“Honestly, I’m just really grateful for this opportunity. It’s been over a year since I’ve been able to start in the big-leagues,” Pivetta said. “To be able to go out there, put up five pretty good innings, I was very elated.”

As elated as Pivetta may have been by the time his outing came to an end, how his evening began was rather shaky with three of the first five Orioles he faced reaching base on two walks and a single, resulting in that lone run crossing the plate on a D.J. Stewart RBI base knock.

With two outs in the top half of the first and runners on first and second, Pivetta found himself in a predicament where his goal was to limit the damage. He did just that by fanning Pedro Severino on four pitches, with the last strike coming on a nasty, swing-inducing 87 mph slider at the bottom of the zone. That proved to be a significant confidence booster for the righty.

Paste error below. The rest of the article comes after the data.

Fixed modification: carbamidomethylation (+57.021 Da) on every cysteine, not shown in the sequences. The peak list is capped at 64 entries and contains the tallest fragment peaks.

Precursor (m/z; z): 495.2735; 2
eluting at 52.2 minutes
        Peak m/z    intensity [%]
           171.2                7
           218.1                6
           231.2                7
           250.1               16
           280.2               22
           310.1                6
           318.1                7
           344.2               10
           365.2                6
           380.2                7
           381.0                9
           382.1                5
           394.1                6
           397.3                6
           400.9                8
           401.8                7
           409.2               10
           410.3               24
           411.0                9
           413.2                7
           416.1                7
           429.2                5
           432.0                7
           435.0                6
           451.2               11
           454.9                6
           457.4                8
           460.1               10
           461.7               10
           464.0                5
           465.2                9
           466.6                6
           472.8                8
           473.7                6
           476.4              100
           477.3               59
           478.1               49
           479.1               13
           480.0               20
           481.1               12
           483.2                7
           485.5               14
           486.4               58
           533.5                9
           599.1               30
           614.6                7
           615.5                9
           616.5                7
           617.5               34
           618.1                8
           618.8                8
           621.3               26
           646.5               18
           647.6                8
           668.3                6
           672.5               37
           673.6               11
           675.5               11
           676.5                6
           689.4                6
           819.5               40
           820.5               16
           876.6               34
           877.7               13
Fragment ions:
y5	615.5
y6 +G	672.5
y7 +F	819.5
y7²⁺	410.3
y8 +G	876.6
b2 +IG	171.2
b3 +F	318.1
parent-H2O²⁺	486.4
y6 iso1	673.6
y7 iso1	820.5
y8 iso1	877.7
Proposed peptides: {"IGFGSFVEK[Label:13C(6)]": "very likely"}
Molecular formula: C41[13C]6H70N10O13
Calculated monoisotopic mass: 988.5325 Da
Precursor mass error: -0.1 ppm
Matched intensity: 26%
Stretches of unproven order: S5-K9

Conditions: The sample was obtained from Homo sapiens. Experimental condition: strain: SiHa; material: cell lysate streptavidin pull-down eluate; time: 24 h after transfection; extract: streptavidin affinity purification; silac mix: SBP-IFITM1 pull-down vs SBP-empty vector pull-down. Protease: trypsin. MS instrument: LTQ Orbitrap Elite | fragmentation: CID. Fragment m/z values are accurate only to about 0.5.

“I would have liked to limit that damage a little bit more with some better fastball command,” said Pivetta. “But, getting out of that and moving into [cruise control] after that, getting my legs underneath me, get my confidence back, just relax and have some fun out there. I think that’s the biggest thing. When you get that first inning out of the way, you kind of just move into it and just go out there and compete.”

By the time he had recorded the final out of the fifth, Pivetta’s pitch count had reached 96. Out of those 96 pitches, the former Nationals prospect relied on his fastball 51% of the time, his slider 23% of the time, his curveball 21 % of the time, and his changeup 5% of the time. Relying on a healthy mix of these four pitches is something Pivetta worked to improve upon while in Pawtucket.